This not the game of life - but it’s a visualization of someone’s life. And while a picture might say a thousand words – what does an image made up of a thousand statistics say?
We see them, we read them but we often have a tough time understanding their magnitude – numbers, the backbone of research and credibility (and the bane of a writer’s existence). Luckily, we live in a multimedia Mecca, with access to all forms of statistical visualization.
And yet for some reason all we see are easy-to-build Google maps all over local news sites. Sure they’re easy to make, and quite effective, but how else can we tell a story? And is it possible for a graphic to work effectively in both a print and interactive format? Well, it depends on your data.
Today I found some information regarding elderly drivers. Love ’em or hate ’em, there sure are a lot of them – according to a 2009 Stats Can report, uh I’ll just let you enjoy the juiciest part of the report here:
“In 2009, 3.25 million people aged 65 and over, or three-quarters of all seniors, had a driver’s licence. Of that number, about 200,000 were aged 85 and over.
There was a substantial gap between men and women with respect to having a driver’s licence, particularly in those aged 85 and over. In 2009, 67% of men aged 85 and over living in private households had a driver’s licence, compared with 26% of women.
In 2009, more than two-thirds (68%) of seniors aged 65 to 74 reported that their main form of transportation was driving their own vehicle. Less than 6% used public transit and 3% walked or used a bicycle.
Among seniors aged 85 and over, 56% of men and 18% of women reported that their main form of transportation was driving their own vehicle.” (Statistics Canada)
I specifically bolded the numbers and percentages to show you what journalists have to sieve through for a good story; although, I assure you I’m a big fan of stats( B+). Obviously an interactive map is not appropriate to show this data; but the numbers are important as they’re the blood pumping the heart of the story, which would include a Pulitzer-worthy interview with Opal about her experience driving as an elderly lady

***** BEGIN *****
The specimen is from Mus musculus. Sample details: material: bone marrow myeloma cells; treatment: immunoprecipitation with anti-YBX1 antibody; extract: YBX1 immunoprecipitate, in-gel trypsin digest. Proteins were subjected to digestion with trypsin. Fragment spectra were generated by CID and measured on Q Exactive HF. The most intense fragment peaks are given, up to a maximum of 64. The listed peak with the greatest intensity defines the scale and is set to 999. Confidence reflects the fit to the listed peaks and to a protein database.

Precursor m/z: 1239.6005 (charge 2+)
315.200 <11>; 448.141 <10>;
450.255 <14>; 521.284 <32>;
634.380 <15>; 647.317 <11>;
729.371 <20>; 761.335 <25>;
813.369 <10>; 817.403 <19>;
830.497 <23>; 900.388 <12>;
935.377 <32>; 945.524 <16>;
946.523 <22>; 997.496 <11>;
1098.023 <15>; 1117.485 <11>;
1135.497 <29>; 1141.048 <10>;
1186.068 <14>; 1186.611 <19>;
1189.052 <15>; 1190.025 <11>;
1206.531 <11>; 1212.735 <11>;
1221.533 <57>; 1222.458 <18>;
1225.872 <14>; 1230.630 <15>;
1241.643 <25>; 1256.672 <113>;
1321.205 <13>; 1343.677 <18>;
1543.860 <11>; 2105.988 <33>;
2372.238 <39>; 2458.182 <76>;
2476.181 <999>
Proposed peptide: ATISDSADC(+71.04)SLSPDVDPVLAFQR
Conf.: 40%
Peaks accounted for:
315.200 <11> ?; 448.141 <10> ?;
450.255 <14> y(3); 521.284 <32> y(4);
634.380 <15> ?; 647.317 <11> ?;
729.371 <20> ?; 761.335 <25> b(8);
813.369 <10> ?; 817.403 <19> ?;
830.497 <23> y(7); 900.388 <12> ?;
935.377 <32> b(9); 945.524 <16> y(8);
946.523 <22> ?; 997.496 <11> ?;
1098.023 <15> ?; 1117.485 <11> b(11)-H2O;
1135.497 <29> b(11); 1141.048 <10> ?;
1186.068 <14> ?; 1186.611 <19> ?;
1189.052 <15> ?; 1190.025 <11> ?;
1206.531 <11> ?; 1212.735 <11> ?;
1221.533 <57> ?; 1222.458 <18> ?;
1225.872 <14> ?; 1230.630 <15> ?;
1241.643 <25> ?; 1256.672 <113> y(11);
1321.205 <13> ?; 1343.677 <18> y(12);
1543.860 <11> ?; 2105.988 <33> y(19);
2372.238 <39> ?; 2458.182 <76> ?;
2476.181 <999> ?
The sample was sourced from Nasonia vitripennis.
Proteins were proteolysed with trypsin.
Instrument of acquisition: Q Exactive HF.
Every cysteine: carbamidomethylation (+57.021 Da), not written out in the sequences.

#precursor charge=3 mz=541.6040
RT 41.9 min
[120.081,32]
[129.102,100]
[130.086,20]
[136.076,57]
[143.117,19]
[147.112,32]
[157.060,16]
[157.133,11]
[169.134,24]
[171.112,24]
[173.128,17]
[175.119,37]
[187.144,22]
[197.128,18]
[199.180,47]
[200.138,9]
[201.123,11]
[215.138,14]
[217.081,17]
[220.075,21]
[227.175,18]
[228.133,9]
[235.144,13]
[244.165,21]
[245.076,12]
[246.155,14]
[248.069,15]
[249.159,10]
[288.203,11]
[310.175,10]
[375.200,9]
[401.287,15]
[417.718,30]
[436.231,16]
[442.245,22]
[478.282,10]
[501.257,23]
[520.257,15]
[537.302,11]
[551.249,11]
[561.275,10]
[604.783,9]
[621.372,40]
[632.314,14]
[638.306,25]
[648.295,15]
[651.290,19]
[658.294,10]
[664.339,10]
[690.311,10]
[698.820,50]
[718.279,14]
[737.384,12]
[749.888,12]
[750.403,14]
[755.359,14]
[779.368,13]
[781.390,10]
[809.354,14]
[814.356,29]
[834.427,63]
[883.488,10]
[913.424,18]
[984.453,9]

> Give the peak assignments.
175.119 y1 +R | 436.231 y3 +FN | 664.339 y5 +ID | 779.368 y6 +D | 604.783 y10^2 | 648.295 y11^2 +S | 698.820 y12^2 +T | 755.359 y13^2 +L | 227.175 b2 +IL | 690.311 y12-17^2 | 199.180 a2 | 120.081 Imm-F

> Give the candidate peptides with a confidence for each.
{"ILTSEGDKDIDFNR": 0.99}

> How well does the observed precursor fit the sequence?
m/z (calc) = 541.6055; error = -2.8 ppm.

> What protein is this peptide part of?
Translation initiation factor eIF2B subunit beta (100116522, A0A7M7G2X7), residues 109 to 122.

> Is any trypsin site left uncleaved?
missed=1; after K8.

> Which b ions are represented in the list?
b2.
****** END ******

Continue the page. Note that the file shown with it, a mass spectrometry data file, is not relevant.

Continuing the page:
Since the data involves many variables, there are multiple info graphics that would work in this case. A 3D bar graph, or a 3D bar graph with pink and blue cars at the end of the lines, indicating male and female drivers. Inspired by advertising, you could use a photograph of a female elderly driver on one side of (say) a magazine fold, a male on the other (both behind wheels) and have the main statistic information graphed below them like a speedometer, writing the rest out beside them. Now you have a human face by your graphic (or a designed image).
We can step aways from maps and pie charts (using them when it works), and an effective way to show the numbers can be through (a series of) drawings or a new wave of graphics known as “real world” (such as the head scarf one below) something I was trying to mimic above. You can see what I like in information graphics at Information is Beautiful, they do really kooky creative visualizations of data. I’ve also added a few more information graphics I found effective – even though I have no clue what the last one means…